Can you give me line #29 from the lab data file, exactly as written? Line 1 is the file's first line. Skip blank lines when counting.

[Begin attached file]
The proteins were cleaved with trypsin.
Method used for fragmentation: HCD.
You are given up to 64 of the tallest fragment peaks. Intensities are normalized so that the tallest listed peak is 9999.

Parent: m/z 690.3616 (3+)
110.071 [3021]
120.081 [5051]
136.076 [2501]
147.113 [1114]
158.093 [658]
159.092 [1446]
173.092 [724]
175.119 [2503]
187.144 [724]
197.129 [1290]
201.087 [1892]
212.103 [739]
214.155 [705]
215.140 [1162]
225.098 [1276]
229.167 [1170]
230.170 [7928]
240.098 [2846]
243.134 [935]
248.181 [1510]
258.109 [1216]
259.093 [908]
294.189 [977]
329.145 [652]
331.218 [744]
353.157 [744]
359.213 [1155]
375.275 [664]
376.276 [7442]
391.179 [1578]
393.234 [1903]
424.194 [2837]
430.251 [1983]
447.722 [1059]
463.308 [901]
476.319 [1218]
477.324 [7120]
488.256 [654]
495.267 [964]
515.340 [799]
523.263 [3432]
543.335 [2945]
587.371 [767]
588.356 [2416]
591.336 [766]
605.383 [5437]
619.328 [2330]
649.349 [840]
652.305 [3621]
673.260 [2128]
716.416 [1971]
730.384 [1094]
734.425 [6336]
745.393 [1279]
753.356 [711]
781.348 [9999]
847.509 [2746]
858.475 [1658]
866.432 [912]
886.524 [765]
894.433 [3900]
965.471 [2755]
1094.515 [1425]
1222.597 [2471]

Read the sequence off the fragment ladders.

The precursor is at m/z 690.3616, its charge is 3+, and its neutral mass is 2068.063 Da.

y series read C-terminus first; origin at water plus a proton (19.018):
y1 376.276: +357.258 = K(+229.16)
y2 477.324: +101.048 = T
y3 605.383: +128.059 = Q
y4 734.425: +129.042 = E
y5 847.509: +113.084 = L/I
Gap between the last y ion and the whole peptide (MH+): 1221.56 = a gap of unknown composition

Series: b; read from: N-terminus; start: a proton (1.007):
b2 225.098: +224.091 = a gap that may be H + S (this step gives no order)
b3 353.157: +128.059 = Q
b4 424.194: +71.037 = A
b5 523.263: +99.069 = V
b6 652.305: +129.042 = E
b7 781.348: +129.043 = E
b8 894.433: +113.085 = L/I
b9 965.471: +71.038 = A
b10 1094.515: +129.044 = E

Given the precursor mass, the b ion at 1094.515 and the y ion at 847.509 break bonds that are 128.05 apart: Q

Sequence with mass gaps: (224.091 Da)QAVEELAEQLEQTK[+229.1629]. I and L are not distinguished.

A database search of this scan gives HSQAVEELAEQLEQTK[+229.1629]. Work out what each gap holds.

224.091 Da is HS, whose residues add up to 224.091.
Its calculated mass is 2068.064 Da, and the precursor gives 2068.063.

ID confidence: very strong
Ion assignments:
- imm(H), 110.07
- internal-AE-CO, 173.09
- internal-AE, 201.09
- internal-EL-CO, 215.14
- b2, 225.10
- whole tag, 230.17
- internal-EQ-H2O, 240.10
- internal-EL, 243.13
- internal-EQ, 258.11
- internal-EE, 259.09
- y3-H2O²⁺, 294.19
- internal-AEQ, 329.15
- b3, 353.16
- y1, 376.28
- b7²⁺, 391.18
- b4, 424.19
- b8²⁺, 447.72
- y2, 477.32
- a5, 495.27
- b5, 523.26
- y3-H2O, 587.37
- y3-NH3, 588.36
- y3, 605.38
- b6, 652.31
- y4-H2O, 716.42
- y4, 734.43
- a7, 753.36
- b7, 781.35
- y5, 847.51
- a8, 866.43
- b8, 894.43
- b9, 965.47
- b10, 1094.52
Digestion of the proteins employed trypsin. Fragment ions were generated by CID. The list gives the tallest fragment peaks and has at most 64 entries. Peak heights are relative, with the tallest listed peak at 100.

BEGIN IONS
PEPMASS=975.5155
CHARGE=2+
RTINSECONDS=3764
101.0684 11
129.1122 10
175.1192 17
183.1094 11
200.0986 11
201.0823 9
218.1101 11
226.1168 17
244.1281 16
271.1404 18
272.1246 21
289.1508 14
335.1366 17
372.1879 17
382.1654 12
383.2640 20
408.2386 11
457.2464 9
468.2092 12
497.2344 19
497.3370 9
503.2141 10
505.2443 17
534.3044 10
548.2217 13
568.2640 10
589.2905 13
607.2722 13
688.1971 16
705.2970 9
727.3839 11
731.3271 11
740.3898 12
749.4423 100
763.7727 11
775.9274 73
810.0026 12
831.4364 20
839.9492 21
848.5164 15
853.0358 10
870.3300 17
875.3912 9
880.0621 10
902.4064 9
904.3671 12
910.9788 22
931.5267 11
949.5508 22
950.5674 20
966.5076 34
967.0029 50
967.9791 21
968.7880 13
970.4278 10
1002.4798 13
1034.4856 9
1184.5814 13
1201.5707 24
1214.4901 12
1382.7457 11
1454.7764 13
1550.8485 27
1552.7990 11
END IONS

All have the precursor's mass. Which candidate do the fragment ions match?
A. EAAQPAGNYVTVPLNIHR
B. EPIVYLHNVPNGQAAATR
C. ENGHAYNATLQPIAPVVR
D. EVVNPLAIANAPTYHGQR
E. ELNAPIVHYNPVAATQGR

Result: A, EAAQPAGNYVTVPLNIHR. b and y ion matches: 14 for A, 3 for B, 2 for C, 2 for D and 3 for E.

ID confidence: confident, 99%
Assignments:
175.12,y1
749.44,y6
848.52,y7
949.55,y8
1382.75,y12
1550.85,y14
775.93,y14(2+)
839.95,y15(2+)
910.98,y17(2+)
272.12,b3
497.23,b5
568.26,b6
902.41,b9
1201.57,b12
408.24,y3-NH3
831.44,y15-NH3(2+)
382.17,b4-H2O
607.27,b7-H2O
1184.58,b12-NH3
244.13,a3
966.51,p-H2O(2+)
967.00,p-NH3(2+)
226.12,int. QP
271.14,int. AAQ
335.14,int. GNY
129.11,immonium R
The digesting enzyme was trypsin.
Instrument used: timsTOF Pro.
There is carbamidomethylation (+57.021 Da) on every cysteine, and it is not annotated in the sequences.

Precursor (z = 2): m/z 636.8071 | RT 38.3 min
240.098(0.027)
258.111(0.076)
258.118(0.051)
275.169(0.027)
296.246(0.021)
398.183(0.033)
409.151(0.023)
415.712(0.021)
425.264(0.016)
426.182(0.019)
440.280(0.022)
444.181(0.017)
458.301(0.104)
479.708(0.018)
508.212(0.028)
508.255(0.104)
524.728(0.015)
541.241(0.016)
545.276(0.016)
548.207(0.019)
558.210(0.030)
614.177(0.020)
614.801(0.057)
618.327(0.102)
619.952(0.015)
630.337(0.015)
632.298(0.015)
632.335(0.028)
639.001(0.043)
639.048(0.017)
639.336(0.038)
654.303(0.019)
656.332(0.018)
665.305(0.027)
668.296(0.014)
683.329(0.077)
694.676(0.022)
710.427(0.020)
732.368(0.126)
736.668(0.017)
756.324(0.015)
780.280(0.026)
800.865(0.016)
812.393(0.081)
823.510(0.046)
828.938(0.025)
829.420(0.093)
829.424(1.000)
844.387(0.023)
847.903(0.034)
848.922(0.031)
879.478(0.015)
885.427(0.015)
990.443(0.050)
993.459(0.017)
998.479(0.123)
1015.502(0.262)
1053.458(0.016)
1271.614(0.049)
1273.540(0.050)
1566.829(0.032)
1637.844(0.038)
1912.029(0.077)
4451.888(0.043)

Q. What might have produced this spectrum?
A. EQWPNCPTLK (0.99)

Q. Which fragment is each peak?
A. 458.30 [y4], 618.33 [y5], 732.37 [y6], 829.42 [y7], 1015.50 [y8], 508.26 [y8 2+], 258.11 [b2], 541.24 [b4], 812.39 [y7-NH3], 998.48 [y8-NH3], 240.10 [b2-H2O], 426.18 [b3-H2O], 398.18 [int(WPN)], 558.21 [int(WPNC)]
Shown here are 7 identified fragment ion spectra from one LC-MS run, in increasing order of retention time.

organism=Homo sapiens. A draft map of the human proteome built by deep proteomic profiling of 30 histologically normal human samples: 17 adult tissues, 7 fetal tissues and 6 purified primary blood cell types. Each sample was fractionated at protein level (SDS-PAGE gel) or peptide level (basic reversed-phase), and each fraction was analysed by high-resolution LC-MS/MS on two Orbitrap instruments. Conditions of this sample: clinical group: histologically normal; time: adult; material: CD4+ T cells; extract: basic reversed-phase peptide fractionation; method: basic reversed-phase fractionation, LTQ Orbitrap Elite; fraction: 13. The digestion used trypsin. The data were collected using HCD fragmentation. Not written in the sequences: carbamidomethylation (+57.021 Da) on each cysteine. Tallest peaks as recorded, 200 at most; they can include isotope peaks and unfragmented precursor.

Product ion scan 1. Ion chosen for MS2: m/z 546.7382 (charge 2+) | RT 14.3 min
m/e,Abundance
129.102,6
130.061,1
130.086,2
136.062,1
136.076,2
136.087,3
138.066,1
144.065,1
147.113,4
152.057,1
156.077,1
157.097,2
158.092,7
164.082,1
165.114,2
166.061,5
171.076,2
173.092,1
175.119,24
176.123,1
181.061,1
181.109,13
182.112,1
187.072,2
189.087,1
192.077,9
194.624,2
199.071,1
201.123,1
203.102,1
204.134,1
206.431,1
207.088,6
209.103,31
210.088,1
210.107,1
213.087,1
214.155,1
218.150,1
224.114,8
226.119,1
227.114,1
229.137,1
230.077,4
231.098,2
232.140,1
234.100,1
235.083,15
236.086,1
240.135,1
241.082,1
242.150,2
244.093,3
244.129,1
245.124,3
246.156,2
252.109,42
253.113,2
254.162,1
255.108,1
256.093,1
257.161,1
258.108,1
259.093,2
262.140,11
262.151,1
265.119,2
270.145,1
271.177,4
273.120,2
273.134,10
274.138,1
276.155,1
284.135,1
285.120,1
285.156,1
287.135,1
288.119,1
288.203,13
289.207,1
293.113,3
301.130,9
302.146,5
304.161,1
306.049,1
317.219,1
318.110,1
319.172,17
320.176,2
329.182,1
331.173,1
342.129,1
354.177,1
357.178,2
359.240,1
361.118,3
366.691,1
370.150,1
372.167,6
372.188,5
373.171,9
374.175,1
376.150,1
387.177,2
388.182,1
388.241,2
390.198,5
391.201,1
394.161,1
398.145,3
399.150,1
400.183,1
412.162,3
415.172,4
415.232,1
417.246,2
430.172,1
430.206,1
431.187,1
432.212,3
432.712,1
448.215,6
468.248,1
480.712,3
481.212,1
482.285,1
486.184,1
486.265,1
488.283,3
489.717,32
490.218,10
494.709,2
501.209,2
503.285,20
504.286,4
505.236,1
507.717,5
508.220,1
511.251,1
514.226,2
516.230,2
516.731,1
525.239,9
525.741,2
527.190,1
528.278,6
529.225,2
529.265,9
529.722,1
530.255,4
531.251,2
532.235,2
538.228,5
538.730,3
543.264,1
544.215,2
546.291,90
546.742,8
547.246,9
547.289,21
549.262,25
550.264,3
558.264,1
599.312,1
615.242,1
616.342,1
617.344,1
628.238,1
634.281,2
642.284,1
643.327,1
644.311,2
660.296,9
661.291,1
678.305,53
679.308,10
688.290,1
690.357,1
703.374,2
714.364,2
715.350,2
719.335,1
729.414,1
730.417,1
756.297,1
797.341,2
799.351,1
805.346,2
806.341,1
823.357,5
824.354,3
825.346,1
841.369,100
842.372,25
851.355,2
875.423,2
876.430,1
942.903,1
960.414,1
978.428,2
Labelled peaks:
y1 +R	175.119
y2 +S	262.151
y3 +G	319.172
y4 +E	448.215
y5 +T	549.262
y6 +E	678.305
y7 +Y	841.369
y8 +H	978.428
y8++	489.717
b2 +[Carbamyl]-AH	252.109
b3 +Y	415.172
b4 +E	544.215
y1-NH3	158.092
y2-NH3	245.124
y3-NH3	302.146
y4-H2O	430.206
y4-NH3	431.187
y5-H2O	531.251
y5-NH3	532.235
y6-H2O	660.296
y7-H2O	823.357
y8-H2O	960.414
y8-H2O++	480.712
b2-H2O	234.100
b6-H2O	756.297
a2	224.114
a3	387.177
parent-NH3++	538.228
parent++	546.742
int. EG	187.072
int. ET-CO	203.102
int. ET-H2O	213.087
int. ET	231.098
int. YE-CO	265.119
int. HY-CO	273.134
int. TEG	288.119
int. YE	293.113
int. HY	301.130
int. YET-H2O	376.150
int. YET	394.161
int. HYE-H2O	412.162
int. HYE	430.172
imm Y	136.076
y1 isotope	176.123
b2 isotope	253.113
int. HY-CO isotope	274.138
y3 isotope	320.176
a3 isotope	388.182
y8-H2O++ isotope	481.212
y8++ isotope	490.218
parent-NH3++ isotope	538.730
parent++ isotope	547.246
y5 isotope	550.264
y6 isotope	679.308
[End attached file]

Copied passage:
331.218 [744]